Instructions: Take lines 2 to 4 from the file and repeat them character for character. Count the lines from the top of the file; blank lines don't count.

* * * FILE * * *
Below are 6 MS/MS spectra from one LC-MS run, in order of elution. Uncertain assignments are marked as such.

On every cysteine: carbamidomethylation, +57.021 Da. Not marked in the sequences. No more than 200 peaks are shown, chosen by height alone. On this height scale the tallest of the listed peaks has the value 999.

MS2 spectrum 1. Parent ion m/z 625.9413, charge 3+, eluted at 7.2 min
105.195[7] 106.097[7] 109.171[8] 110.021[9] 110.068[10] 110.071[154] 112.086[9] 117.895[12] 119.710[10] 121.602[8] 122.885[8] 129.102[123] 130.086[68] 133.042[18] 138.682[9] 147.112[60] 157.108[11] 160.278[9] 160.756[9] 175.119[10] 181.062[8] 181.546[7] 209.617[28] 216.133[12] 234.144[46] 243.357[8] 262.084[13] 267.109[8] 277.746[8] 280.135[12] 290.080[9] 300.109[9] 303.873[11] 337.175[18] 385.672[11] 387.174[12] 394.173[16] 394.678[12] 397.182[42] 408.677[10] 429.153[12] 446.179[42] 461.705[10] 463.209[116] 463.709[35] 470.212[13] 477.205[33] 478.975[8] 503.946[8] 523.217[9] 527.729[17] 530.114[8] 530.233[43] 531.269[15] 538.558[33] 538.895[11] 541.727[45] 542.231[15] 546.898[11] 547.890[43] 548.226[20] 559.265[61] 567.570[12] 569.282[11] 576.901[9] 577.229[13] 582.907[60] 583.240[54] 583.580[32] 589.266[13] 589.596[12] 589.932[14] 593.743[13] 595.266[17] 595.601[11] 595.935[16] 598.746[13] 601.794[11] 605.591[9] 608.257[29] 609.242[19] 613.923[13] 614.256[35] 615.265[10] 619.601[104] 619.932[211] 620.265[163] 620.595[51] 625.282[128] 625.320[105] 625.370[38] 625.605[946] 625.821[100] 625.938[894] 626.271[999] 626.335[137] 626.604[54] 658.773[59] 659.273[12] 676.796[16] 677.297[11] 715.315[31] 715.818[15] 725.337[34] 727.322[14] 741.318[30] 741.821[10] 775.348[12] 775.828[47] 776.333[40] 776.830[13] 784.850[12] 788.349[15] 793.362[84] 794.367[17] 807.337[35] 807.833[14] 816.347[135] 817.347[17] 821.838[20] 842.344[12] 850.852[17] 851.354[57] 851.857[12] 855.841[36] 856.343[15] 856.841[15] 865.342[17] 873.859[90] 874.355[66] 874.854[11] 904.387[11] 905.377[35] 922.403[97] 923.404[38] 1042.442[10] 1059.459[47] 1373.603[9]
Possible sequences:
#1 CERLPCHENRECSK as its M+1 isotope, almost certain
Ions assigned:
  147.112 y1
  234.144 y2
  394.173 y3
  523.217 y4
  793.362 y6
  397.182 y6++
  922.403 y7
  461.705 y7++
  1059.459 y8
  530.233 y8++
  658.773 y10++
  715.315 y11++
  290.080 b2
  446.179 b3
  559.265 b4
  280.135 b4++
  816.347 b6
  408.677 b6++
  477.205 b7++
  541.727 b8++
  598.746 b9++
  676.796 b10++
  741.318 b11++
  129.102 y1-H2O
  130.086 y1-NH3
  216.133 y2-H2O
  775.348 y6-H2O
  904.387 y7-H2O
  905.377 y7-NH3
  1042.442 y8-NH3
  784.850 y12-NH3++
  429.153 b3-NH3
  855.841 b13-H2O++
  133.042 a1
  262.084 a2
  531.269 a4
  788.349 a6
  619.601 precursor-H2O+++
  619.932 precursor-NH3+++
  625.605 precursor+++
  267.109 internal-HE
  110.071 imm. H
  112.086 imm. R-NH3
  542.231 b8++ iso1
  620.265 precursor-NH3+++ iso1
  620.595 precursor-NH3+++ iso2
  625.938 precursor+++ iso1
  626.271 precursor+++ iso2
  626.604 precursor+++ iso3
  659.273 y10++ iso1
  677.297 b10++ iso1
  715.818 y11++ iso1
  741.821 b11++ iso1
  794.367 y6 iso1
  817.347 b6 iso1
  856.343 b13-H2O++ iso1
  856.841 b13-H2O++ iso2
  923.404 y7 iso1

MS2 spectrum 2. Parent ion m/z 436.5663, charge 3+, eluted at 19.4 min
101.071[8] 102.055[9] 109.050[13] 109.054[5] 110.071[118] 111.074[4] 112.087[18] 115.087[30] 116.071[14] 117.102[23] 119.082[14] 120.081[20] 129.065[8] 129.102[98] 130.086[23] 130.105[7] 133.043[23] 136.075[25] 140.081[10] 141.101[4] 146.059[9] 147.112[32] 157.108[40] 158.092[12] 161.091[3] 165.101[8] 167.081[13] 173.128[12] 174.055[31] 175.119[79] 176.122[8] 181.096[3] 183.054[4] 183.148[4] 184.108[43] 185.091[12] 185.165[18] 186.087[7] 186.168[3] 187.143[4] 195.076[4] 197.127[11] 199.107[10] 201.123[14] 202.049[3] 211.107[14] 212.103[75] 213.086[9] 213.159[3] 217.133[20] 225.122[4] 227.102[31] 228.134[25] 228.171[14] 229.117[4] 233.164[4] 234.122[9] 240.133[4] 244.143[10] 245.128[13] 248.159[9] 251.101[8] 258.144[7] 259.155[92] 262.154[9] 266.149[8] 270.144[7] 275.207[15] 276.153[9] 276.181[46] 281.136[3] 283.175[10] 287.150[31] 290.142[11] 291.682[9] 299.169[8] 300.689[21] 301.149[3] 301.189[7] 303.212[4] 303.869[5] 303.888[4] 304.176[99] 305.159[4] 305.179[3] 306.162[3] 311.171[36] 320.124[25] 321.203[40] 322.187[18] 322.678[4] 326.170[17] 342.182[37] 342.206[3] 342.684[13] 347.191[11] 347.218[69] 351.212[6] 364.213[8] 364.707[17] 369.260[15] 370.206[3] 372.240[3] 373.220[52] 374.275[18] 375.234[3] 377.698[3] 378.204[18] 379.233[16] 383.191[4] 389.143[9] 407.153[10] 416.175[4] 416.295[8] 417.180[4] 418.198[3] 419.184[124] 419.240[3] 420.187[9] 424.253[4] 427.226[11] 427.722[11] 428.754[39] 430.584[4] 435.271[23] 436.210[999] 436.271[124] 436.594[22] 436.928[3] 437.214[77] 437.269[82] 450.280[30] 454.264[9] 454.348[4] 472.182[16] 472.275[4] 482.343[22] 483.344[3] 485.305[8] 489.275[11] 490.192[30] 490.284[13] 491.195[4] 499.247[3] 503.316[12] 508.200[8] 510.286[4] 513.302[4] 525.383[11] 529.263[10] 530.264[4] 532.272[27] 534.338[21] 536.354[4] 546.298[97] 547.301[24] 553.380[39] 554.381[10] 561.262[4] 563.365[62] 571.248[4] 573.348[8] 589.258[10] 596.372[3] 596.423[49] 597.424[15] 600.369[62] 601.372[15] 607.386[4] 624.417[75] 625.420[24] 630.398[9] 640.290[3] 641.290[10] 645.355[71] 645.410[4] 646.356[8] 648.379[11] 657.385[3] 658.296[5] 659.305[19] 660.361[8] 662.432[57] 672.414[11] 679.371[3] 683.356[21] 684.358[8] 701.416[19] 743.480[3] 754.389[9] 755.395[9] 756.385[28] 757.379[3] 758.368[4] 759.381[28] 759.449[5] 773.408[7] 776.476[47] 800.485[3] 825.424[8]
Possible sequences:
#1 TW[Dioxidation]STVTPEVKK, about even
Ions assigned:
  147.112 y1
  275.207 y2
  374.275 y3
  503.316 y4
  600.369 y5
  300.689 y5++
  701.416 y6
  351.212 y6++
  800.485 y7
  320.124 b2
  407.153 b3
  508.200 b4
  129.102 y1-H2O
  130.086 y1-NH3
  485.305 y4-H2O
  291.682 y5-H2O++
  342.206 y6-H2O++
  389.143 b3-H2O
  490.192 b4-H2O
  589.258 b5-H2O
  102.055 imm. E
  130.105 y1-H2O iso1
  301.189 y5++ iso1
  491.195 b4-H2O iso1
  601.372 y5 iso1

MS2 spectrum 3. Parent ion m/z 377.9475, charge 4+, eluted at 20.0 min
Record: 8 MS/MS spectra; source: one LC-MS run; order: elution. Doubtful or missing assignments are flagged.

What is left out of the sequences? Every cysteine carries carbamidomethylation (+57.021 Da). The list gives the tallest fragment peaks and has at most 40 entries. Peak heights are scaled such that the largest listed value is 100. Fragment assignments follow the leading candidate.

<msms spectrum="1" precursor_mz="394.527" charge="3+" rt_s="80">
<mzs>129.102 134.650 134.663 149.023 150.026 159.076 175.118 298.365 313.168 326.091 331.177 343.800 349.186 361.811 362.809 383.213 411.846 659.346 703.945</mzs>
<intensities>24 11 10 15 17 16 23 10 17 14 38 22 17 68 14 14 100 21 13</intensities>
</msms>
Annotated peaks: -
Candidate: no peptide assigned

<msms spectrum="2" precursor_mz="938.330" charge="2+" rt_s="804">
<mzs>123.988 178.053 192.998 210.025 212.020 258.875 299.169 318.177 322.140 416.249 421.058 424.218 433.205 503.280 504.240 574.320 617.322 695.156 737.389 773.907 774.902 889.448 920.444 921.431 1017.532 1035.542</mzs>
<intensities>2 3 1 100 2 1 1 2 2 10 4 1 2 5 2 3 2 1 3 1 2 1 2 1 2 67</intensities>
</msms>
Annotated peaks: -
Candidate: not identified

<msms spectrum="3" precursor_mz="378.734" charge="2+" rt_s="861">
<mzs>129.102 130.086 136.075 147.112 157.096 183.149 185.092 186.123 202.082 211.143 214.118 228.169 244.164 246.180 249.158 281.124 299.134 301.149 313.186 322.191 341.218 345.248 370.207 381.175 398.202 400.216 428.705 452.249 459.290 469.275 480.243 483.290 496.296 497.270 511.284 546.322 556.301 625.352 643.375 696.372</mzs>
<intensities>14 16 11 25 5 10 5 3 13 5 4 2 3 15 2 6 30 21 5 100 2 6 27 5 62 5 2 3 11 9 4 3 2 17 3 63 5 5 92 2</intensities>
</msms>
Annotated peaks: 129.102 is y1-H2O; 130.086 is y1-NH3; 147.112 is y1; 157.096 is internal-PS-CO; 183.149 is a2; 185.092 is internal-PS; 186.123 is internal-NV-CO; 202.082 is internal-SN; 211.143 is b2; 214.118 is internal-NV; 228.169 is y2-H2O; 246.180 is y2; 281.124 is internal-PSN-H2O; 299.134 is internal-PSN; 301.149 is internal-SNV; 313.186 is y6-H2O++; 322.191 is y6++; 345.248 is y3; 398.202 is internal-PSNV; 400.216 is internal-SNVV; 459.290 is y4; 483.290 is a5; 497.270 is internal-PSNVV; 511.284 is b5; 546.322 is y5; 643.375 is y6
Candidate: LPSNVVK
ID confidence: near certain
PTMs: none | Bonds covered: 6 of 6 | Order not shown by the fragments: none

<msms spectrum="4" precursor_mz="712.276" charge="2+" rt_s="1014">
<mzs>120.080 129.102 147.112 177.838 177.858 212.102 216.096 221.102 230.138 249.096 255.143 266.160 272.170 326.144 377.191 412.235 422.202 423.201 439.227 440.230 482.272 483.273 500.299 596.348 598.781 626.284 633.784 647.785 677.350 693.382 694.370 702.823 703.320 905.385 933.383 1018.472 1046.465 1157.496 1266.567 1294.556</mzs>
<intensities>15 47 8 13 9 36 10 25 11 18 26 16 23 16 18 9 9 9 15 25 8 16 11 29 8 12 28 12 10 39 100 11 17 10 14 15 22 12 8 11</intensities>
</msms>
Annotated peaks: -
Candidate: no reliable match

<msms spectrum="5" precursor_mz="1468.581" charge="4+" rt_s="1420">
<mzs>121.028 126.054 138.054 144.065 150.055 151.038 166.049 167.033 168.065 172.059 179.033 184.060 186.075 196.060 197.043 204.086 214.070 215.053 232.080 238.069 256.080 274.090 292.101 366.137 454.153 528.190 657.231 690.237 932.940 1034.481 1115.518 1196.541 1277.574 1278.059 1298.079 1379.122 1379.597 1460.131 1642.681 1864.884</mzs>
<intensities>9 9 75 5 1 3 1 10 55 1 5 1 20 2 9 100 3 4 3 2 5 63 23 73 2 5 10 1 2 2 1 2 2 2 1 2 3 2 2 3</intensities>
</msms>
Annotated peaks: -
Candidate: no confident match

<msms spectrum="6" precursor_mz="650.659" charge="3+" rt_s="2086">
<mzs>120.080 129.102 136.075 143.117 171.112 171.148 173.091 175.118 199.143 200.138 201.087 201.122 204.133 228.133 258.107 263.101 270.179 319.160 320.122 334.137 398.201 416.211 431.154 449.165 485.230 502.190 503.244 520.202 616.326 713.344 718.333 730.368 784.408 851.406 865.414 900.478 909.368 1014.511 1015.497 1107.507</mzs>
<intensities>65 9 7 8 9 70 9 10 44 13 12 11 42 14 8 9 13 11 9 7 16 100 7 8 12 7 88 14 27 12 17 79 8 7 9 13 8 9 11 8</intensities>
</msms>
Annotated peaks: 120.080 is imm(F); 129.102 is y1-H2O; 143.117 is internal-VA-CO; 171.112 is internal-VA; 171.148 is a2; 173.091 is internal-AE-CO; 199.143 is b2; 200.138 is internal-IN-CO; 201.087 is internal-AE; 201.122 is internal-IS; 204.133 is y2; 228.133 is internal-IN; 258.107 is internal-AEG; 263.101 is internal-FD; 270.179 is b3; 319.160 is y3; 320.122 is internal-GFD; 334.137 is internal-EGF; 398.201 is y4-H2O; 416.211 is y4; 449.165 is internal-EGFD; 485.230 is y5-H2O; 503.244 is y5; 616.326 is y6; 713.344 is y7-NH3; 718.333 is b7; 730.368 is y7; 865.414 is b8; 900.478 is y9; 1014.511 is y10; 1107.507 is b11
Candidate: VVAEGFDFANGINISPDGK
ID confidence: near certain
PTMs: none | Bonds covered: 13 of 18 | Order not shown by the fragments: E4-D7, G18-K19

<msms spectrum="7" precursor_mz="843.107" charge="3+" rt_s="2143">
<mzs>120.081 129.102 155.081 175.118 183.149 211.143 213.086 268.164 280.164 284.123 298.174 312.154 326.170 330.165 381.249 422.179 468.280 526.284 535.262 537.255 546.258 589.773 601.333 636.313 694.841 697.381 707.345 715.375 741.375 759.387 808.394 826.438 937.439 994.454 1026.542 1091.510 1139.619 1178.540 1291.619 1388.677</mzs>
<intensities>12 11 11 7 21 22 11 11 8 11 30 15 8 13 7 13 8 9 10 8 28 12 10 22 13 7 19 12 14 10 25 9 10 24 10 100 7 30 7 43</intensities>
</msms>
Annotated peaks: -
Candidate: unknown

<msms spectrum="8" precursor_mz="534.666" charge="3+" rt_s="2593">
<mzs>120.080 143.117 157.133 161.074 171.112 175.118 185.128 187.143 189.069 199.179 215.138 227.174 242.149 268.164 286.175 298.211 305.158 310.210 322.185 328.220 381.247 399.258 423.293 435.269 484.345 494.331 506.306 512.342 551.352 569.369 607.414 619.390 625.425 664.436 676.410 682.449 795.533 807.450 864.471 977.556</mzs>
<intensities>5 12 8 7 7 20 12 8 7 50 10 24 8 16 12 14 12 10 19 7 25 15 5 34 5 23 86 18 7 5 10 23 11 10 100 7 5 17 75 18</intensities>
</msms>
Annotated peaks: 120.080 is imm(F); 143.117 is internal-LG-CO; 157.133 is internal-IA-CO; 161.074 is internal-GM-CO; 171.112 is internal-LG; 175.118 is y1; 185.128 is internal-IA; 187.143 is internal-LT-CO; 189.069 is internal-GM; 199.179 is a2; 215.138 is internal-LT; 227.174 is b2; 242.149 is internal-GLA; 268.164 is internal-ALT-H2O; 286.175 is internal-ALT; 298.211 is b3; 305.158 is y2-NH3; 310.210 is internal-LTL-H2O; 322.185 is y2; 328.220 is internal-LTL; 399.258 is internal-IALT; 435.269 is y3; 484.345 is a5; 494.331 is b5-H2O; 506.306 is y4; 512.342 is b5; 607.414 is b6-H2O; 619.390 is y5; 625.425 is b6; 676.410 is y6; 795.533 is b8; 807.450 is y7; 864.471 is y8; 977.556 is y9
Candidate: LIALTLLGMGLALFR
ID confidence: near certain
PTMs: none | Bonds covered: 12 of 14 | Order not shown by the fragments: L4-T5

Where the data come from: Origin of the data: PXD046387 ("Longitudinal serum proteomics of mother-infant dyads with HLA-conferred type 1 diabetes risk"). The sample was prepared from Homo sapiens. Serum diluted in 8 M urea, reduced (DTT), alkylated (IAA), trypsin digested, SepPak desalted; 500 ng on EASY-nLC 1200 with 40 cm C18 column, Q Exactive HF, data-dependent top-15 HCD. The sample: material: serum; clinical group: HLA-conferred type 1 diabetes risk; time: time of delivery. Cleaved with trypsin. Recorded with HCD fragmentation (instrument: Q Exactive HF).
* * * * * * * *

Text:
On every cysteine: carbamidomethylation, +57.021 Da. Not marked in the sequences. No more than 200 peaks are shown, chosen by height alone. On this height scale the tallest of the listed peaks has the value 999.

MS2 spectrum 1. Parent ion m/z 625.9413, charge 3+, eluted at 7.2 min
105.195[7] 106.097[7] 109.171[8] 110.021[9] 110.068[10] 110.071[154] 112.086[9] 117.895[12] 119.710[10] 121.602[8] 122.885[8] 129.102[123] 130.086[68] 133.042[18] 138.682[9] 147.112[60] 157.108[11] 160.278[9] 160.756[9] 175.119[10] 181.062[8] 181.546[7] 209.617[28] 216.133[12] 234.144[46] 243.357[8] 262.084[13] 267.109[8] 277.746[8] 280.135[12] 290.080[9] 300.109[9] 303.873[11] 337.175[18] 385.672[11] 387.174[12] 394.173[16] 394.678[12] 397.182[42] 408.677[10] 429.153[12] 446.179[42] 461.705[10] 463.209[116] 463.709[35] 470.212[13] 477.205[33] 478.975[8] 503.946[8] 523.217[9] 527.729[17] 530.114[8] 530.233[43] 531.269[15] 538.558[33] 538.895[11] 541.727[45] 542.231[15] 546.898[11] 547.890[43] 548.226[20] 559.265[61] 567.570[12] 569.282[11] 576.901[9] 577.229[13] 582.907[60] 583.240[54] 583.580[32] 589.266[13] 589.596[12] 589.932[14] 593.743[13] 595.266[17] 595.601[11] 595.935[16] 598.746[13] 601.794[11] 605.591[9] 608.257[29] 609.242[19] 613.923[13] 614.256[35] 615.265[10] 619.601[104] 619.932[211] 620.265[163] 620.595[51] 625.282[128] 625.320[105] 625.370[38] 625.605[946] 625.821[100] 625.938[894] 626.271[999] 626.335[137] 626.604[54] 658.773[59] 659.273[12] 676.796[16] 677.297[11] 715.315[31] 715.818[15] 725.337[34] 727.322[14] 741.318[30] 741.821[10] 775.348[12] 775.828[47] 776.333[40] 776.830[13] 784.850[12] 788.349[15] 793.362[84] 794.367[17] 807.337[35] 807.833[14] 816.347[135] 817.347[17] 821.838[20] 842.344[12] 850.852[17] 851.354[57] 851.857[12] 855.841[36] 856.343[15] 856.841[15] 865.342[17] 873.859[90] 874.355[66] 874.854[11] 904.387[11] 905.377[35] 922.403[97] 923.404[38] 1042.442[10] 1059.459[47] 1373.603[9]